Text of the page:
You don’t know what you’re going to do when, all of a sudden, the capabilities and tools you enjoyed all your life no longer greet you in the morning like a gull’s returning song soaring over an open, calm sea.

Some people have already killed themselves over this oil spill, as have some brain injury survivors.  Some simply can no longer carry the loss.  They cannot sit with  the fear of the unknown any longer.   Every footprint in that sand is a story.  It’s heart-breaking.

But I felt a warm swell of pride for all my fellow survivors who suffered their tragedy without hundreds of thousands beside them suffering the same.  Without the support of real understanding by everyone around them.  Without thousands of volunteers racing to their aid to walk the remnants of their lives, clearing off the globs.

You Rock, Survivors!  You Rock!

I cheer those tiny bands of families and friends who help us clear the horror off of our wings.  Those wings that used to soar with normality.  Those wings which once sent us racing toward a sky full of dreams and hopes and potential.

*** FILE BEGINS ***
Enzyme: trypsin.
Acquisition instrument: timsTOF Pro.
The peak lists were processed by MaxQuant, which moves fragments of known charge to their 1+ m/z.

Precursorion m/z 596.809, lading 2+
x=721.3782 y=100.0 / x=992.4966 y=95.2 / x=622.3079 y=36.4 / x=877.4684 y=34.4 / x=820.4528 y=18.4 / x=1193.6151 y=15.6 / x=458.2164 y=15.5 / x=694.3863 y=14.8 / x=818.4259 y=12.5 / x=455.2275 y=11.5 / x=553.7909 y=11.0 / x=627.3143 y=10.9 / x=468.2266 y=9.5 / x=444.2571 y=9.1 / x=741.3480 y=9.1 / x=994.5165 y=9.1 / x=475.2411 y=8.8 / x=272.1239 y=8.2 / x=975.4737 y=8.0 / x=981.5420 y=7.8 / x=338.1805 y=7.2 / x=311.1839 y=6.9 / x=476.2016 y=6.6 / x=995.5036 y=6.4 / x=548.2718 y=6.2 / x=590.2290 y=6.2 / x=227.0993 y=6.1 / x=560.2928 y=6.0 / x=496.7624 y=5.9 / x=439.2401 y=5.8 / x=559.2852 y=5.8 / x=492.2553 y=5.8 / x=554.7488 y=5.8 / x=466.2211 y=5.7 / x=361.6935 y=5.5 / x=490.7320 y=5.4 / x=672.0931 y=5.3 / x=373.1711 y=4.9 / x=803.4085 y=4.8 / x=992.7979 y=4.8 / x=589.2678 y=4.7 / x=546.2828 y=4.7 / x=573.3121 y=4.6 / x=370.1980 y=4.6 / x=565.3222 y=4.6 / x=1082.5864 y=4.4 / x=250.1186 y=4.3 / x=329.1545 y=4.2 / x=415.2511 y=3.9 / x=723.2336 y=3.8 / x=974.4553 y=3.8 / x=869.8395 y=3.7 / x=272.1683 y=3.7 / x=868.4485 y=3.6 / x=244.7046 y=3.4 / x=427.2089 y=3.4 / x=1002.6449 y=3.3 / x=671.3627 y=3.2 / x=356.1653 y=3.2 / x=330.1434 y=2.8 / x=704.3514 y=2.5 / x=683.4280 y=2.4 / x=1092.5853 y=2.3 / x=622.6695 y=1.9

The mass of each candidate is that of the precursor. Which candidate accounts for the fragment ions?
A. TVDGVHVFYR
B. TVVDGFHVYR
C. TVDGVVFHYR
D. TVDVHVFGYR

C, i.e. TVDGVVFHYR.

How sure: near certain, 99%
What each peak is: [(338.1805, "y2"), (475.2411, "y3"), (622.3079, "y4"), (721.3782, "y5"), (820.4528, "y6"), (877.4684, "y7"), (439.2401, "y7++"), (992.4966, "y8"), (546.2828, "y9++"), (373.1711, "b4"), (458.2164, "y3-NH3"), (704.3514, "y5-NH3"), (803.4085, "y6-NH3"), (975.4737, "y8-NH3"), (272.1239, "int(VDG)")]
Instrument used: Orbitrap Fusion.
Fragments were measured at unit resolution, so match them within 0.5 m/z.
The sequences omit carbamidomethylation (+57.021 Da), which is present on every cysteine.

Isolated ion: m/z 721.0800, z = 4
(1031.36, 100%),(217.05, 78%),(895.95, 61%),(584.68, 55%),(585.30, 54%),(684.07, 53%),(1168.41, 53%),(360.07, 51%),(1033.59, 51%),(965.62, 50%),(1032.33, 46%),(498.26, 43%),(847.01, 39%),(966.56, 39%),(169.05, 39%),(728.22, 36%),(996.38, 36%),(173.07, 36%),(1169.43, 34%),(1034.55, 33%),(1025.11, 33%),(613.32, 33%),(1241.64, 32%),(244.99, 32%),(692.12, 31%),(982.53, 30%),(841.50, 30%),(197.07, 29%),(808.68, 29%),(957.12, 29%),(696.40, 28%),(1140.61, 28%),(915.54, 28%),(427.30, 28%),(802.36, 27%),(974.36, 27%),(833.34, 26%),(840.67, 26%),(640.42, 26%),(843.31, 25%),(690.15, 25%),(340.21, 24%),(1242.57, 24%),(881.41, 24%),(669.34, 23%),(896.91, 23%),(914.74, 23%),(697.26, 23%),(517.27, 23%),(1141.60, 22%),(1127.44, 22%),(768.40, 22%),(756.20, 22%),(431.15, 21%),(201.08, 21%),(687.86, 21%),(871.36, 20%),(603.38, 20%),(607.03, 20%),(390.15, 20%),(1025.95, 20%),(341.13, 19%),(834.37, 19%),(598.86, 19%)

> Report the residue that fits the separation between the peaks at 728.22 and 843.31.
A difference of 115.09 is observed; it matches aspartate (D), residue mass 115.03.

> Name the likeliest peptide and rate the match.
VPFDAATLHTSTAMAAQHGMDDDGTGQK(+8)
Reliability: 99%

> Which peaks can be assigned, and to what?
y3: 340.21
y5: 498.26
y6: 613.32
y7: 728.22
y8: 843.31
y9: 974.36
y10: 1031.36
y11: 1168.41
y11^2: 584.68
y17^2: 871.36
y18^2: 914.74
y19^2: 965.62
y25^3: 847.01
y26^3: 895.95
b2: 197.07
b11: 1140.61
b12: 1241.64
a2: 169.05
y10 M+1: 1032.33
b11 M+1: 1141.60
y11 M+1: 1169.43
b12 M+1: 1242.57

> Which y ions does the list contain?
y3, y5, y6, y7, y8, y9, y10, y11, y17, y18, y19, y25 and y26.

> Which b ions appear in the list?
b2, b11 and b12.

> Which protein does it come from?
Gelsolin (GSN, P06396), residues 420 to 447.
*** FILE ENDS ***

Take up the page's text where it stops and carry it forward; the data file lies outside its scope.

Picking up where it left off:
Too often we feel so small and lonely as much of our extended family and friends, co-workers and communities return to their lives.  I’m sure, six months later, the people of ravaged Haiti are wondering where the hell all the news crews and singing rock stars went.

But you head on.  Head forward.  You soar again and fall once more.  You make progress.  You suffer setbacks.  But you keep inching farther and farther away from the spill.  Away from a life that can no longer be as it was.  And you find, if you can, the answer to, “What else can I be?”

There are countless shops, boat companies, fishing crews and workers down in the Gulf who will be forced to box up their lives and move to new ones.  Even if they never leave their homes.  They will tell of “the one that got away” just as we do.  The career, that first home, the spouse who couldn’t handle it, the best friend who was too embarrassed, the favorite hobby…